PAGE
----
# Wave packets not satisfying the Schrödinger equation?

The time-independent Schrödinger equation of a free particle in 1 dimension is $$\begin{equation} -\frac{\hbar^2}{2m}\partial^2_x\psi(x) = E\psi(x) \end{equation}$$ which has solutions in form of $$e^{ikx}$$, where $$k=\frac{\sqrt{2mE}}{\hbar}$$ and $$E = \frac{\hbar^2k^2}{2m}$$.

Any superposition of these functions must be also a solution to the Schrödinger-equation, so let say $$\psi(x) = \frac{1}{\sqrt{2\pi}}\int\limits_{-\infty}^{\infty}dk\phi(k)e^{ikx}.$$

Then we expect that $$\partial_x^2\psi(x) = - \frac{2mE}{\hbar^2}\psi(x)$$ still holds. However, $$\partial_x^2\psi(x) = \partial_x^2\frac{1}{\sqrt{2\pi}}\int\limits_{\infty}^{\infty}dk\phi(k)e^{ikx} \\ = \frac{1}{\sqrt{2\pi}}\int\limits_{\infty}^{\infty}dk \partial_x^2 \phi(k)e^{ikx} \\ = \frac{1}{\sqrt{2\pi}}\int\limits_{\infty}^{\infty}dk \phi(k)(ik)^2e^{ikx}$$.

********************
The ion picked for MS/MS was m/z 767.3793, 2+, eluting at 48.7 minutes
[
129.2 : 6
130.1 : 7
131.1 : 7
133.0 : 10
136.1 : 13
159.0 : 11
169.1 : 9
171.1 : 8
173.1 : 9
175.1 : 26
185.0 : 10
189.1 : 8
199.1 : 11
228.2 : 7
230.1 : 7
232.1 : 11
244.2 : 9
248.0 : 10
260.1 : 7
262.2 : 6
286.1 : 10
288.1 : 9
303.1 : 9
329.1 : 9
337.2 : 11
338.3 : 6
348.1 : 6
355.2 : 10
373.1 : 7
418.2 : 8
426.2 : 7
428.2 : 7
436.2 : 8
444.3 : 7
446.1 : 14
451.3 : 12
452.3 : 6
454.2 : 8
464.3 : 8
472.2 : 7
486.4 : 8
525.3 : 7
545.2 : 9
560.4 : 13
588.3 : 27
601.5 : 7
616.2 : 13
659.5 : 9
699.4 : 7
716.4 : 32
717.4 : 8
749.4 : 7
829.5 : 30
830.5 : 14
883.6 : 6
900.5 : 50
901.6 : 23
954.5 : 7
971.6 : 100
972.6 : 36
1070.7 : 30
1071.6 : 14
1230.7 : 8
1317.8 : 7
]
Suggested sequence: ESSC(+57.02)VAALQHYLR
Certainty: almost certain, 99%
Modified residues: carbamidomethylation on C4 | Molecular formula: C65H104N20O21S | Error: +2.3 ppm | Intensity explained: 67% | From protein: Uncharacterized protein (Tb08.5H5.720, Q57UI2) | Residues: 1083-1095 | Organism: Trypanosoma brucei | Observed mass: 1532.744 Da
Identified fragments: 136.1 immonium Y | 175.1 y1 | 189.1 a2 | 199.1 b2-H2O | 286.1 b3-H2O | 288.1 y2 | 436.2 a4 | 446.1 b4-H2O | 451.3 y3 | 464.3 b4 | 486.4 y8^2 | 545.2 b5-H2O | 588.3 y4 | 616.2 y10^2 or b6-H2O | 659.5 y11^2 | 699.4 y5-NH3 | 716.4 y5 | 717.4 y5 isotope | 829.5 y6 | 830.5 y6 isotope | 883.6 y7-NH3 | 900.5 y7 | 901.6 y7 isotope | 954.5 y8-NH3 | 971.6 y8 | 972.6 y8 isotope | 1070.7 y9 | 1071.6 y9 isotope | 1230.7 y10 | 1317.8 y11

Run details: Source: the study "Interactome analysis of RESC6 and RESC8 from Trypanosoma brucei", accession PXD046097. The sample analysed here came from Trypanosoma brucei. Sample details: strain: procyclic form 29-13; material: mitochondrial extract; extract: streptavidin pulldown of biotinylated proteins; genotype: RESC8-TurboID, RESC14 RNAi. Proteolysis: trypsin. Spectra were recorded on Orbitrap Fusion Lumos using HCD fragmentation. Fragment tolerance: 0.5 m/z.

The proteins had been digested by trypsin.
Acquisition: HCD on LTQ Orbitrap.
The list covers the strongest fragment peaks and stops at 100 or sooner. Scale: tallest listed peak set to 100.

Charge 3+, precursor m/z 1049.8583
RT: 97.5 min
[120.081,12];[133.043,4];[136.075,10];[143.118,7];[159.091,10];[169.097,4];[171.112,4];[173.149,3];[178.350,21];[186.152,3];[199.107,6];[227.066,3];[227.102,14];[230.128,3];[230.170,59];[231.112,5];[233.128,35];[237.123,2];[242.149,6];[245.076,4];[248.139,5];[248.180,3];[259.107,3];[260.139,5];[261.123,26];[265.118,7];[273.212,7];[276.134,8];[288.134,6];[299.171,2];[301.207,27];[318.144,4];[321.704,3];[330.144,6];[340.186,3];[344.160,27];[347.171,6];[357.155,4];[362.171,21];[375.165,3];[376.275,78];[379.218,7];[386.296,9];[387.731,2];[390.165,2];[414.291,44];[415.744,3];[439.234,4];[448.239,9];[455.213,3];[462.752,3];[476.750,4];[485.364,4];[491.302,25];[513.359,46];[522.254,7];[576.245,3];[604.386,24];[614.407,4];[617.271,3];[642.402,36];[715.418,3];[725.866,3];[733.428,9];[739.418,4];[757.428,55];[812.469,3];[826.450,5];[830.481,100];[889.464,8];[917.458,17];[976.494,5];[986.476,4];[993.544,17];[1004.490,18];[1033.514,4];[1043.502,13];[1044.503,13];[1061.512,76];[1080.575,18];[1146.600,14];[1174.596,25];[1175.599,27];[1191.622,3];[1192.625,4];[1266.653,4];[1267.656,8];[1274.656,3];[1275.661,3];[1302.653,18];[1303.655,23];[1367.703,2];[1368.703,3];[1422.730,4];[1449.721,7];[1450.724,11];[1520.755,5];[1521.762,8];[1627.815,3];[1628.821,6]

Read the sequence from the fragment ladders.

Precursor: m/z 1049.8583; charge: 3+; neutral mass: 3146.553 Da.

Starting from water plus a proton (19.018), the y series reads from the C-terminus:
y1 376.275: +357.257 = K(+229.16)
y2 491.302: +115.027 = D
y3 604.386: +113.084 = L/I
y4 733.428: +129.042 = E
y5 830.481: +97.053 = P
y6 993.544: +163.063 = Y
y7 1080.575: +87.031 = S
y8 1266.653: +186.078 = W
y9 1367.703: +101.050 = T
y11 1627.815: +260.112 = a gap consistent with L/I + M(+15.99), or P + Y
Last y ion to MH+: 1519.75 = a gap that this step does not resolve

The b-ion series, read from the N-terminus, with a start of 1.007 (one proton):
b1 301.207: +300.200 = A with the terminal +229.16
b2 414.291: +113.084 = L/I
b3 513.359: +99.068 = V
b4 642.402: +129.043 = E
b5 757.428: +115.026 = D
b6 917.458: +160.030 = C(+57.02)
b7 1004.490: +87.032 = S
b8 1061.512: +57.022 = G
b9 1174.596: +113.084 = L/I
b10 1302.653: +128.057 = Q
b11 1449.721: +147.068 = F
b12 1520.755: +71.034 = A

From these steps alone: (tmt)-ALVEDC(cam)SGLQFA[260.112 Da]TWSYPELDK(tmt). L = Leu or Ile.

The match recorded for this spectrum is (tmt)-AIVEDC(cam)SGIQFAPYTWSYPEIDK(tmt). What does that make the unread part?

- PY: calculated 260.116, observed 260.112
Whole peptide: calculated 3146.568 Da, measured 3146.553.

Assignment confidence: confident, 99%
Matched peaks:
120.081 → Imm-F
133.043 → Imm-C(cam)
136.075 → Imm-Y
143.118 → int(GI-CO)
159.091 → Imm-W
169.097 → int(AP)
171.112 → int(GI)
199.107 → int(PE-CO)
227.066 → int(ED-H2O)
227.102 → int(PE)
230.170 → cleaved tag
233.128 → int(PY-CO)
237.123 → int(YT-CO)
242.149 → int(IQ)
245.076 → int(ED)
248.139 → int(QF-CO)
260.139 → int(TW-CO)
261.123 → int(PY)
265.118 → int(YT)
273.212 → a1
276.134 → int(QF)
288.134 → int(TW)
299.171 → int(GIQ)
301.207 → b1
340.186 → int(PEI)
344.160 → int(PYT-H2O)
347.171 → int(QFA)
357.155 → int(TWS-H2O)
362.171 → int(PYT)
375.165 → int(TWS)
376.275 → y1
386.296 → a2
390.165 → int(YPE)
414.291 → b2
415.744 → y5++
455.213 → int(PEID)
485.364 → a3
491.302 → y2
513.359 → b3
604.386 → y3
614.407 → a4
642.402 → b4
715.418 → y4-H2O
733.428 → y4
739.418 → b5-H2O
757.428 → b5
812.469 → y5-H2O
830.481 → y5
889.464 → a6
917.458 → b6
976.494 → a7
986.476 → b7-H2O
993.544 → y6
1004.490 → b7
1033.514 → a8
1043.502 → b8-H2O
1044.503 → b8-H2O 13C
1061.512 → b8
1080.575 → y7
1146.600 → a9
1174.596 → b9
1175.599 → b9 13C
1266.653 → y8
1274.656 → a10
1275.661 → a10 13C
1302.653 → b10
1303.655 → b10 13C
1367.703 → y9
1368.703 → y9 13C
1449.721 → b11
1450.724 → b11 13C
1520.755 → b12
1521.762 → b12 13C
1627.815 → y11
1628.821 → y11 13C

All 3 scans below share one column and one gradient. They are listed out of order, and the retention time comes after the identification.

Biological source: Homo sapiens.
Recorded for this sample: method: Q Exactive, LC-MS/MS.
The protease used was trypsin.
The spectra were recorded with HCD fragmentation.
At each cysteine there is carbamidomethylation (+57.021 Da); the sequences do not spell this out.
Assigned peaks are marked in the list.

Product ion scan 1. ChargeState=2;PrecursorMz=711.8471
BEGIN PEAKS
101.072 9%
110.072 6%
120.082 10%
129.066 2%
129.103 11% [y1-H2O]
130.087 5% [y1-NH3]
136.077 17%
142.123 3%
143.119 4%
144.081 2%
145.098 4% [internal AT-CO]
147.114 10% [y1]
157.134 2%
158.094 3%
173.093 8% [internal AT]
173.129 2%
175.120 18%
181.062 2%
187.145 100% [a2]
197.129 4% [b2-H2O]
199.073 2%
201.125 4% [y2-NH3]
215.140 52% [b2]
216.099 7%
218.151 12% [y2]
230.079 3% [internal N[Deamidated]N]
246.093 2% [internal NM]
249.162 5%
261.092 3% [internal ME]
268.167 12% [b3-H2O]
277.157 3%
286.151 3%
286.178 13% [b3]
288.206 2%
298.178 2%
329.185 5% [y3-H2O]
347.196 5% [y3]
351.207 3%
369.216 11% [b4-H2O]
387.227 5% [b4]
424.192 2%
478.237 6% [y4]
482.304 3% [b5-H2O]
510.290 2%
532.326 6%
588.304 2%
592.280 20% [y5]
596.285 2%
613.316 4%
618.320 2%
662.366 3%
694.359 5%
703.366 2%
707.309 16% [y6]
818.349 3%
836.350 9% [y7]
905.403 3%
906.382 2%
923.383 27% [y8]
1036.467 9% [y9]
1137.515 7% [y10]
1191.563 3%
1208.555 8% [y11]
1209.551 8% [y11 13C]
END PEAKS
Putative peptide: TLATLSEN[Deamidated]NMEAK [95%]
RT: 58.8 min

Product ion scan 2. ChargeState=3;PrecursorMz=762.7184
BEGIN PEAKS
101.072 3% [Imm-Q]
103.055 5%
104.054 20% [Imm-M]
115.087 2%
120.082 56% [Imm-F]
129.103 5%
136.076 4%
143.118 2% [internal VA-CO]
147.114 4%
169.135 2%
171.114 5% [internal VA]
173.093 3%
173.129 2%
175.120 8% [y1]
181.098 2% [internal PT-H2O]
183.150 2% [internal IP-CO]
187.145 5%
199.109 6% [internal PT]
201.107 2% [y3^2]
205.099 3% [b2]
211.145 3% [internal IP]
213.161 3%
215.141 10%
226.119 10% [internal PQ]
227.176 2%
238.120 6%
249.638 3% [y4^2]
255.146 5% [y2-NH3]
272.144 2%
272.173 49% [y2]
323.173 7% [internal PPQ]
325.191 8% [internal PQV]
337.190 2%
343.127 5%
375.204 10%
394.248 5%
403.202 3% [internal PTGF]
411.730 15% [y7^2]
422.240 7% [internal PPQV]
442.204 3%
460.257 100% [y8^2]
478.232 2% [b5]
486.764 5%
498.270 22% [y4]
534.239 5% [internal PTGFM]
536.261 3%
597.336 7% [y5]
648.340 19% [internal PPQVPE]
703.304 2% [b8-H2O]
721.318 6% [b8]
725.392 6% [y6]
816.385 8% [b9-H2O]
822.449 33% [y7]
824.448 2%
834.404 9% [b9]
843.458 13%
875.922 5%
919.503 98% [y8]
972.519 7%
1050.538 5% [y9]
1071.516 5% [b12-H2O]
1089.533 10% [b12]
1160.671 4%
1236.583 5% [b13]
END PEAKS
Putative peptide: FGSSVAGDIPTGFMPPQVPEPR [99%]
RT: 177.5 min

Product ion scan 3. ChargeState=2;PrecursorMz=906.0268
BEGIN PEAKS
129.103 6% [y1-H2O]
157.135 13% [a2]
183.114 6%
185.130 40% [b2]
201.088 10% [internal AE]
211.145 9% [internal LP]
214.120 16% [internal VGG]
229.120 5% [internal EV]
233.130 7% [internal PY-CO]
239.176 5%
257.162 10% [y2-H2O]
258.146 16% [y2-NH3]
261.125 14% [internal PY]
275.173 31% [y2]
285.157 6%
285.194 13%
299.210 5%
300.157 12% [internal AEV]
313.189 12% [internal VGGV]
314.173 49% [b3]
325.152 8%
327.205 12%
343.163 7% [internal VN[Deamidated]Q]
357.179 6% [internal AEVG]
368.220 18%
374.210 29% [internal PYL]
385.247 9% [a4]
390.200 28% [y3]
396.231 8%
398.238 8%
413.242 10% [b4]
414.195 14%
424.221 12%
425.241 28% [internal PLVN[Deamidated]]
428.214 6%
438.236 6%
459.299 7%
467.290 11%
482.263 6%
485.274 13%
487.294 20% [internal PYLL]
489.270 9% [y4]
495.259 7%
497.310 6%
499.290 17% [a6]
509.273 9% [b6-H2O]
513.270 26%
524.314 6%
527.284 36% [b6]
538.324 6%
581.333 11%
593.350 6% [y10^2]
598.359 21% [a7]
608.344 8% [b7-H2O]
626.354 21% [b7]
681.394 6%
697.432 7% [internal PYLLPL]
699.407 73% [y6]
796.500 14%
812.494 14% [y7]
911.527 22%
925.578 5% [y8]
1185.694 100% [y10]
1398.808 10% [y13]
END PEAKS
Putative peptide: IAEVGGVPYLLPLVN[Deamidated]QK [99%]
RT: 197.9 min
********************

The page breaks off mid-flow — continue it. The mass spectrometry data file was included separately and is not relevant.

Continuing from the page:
So the Schrödinger-equation implies that $$\frac{1}{\sqrt{2\pi}}\int\limits_{\infty}^{\infty}dk \phi(k)(ik)^2e^{ikx} = -\frac{2mE}{\hbar^2}\frac{1}{\sqrt{2\pi}}\int\limits_{-\infty}^{\infty}dk\phi(k)e^{ikx}$$ That is, $$\int\limits_{\infty}^{\infty}dk k^2\phi(k)e^{ikx} = \frac{2mE}{\hbar^2}\int\limits_{\infty}^{\infty}dk \phi(k)e^{ikx},$$ for any functions $$\phi(k)$$. Does this mean that wave packets do not satisfy the Schrödinger equation?